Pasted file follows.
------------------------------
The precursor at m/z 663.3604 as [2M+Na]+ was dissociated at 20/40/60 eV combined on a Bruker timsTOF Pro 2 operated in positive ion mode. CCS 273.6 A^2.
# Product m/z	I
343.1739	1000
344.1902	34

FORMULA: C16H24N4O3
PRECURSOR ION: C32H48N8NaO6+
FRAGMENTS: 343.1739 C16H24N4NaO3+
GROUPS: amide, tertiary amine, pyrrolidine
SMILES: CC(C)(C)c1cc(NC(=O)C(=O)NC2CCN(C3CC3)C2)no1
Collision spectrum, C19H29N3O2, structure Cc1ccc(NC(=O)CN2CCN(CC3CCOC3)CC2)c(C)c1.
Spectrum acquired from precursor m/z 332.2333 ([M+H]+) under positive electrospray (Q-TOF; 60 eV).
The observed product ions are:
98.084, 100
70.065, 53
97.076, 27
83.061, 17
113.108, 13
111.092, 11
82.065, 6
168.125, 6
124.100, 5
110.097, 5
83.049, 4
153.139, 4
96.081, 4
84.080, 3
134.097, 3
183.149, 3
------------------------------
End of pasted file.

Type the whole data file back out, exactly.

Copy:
The precursor at m/z 663.3604 as [2M+Na]+ was dissociated at 20/40/60 eV combined on a Bruker timsTOF Pro 2 operated in positive ion mode. CCS 273.6 A^2.
# Product m/z	I
343.1739	1000
344.1902	34

FORMULA: C16H24N4O3
PRECURSOR ION: C32H48N8NaO6+
FRAGMENTS: 343.1739 C16H24N4NaO3+
GROUPS: amide, tertiary amine, pyrrolidine
SMILES: CC(C)(C)c1cc(NC(=O)C(=O)NC2CCN(C3CC3)C2)no1
Collision spectrum, C19H29N3O2, structure Cc1ccc(NC(=O)CN2CCN(CC3CCOC3)CC2)c(C)c1.
Spectrum acquired from precursor m/z 332.2333 ([M+H]+) under positive electrospray (Q-TOF; 60 eV).
The observed product ions are:
98.084, 100
70.065, 53
97.076, 27
83.061, 17
113.108, 13
111.092, 11
82.065, 6
168.125, 6
124.100, 5
110.097, 5
83.049, 4
153.139, 4
96.081, 4
84.080, 3
134.097, 3
183.149, 3